Well, what did you expect? I did say it was going to be a quick recap. Right, given that the end of the third film didn’t really go anywhere and angered most people (as John turns into a big, fat lily-livered chicken), you couldn’t help but wonder how they were going to set the wheels turning again. What the makers decided to do was tell the story a little differently, using the old storylines as a guide and a foundation. I wouldn’t say they’ve started again, as there are many references to things in the other films.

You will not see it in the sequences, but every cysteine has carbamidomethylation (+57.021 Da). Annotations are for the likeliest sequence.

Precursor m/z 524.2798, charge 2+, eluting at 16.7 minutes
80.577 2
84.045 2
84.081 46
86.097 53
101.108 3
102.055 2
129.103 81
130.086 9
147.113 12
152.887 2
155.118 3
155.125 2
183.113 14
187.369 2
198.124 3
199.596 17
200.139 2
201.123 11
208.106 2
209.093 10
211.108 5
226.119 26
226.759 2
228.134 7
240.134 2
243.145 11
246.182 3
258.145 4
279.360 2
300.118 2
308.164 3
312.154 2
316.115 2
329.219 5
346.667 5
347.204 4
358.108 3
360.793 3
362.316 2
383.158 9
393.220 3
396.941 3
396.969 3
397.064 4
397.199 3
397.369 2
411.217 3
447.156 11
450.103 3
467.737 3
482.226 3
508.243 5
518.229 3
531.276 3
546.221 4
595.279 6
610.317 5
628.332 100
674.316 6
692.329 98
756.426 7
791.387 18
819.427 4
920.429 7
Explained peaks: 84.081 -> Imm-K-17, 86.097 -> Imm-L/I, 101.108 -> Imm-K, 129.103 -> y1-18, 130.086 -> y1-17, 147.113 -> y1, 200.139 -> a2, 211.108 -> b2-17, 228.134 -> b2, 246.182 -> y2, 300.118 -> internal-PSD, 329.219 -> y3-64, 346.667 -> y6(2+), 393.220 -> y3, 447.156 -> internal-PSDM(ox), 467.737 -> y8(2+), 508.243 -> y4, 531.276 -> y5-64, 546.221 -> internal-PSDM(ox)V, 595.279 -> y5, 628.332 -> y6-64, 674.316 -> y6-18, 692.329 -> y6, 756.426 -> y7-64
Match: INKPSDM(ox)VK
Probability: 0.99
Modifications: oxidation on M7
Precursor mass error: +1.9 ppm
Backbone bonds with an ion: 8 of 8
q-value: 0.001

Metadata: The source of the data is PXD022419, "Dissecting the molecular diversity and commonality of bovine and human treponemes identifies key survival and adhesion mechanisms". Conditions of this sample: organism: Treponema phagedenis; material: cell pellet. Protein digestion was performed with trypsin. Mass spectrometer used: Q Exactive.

Terminator 4: Salvation plays around with the story a little bit and does so rather well, given that it has three predecessors. In the beginning, we are forced to watch a rather bald and eerie-looking physician, Dr. Serena Kogan (Helena Bonham-Carter), get consent from one of her patients, Marcus Wright (Sam Worthington), to have his body be used for medical research. A year later, Judgement Day happens and the machines destroy humanity. All spiffy so far. Fifteen years later, a fully-grown John Connor leads an attack at Skynet with the Resistance whereby he discovers human prisoners and the plans for the development of a new type of Terminator — one that incorporates living tissue. A brilliant addition to the story, if you ask me. John then believes he is the only survivor of the attack after the base is destroyed in a nuclear explosion. However, Marcus emerges from the wreckage of the base and proceeds on foot to Los Angeles.